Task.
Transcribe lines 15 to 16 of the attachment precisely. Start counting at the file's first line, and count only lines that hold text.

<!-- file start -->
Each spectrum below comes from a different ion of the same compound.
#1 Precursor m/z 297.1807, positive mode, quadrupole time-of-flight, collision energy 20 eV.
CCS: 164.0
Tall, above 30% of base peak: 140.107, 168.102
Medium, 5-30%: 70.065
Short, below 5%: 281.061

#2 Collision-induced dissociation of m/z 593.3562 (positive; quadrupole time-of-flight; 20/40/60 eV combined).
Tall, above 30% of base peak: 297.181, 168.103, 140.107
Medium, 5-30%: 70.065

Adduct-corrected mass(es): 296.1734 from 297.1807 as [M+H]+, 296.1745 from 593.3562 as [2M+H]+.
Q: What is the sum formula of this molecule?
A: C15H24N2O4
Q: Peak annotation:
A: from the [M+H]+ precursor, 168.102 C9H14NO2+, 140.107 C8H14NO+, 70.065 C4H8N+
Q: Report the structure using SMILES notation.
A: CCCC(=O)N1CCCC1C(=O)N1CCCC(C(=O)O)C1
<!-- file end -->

Q: Report the structure using SMILES notation.
A: CCCC(=O)N1CCCC1C(=O)N1CCCC(C(=O)O)C1